Among the many summer chores around the farm are those found in our own garden. There is the expected hoeing, weeding, thinning and then the most disgusting; squash bug eradication. Our 11-year old son has been growing gourds for five years or so, which he then harvests and sells at our farmers markets in late fall. As any adult might expect, this is a great activity for him to learn about growing his own “crop”, tending and caring for it, and the end result of marketing, selling and putting some money in the bank. Where things falls short, at times, is the tending part.
One or two evenings a week, my son and I go out on Squash Bug Patrol. Squash bugs, as many of you may know, are gross little creatures that lay eggs on the underside of squash, gourd and pumpkin plants. It’s a good day if all we find are the eggs, which are easy to smash and take off the leaves. The bugs themselves are a dark-grey and flat, with a hard shell that scatter like wind when their prey (us!) approaches. The bugs are truly disgusting. I don’t know anyone who grows a garden in western Colorado who does not suffer from these scampering, copulating critters. Squash bugs eat the blossoms that the plant produces. This year, we have scads of squashbugs. They are everywhere. On a typical year, we find our first squash bugs towards the end of July. This year, we found the first adults in June. Ahhhhh! This means many evenings of Patrol….many evenings of protest of “why do we have to do this?”…many evenings of dead larvae under your fingernails.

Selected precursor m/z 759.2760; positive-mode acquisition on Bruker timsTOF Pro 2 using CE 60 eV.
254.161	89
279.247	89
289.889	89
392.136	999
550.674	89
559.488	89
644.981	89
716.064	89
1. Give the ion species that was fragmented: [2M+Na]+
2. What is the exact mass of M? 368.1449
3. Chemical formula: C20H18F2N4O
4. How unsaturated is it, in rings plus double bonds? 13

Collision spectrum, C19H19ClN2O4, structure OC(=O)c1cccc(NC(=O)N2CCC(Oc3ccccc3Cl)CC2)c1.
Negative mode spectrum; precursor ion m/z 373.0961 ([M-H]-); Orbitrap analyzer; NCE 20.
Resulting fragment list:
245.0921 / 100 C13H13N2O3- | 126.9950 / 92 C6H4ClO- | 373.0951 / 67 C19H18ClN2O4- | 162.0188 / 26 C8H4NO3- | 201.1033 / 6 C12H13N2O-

So my son and I were “on patrol” the other night, enjoying the summer evening and mindless banter between us. I was smiling to myself as I listened to him sing songs from the Lion King and then the phrase, “Die bug die” as only an 11-year old can do. Because he’s a boy and because he’s 11, my son finds alternate ways of eliminating these bugs and this is what we’ve learned: Squash bugs do not float or swim, If you are brave enough to actually touch them and pull them off the leaves, they can’t move on their backs (this is handy as they are quick to bury under the stalk of the plant), Squash bugs smell when they are smashed with a hard object, Squash bugs often continue to move around after smashed with a hard object. After 30-40 minutes of Eradication Patrol, smelling the putrid smell of dead bugs and being pretty grossed out in general my son said,
“You know Mom, these bugs have a little bit of zombie in them. You try to kill them and they just keep going”. And I was laughing quietly at the wonderful comment he said because it really is true.
If you are at our farmers markets in the fall and happen to see our son selling his gourds, please remember that there was lots of “Hakuna Matata” and lots of zombie that went into that crop!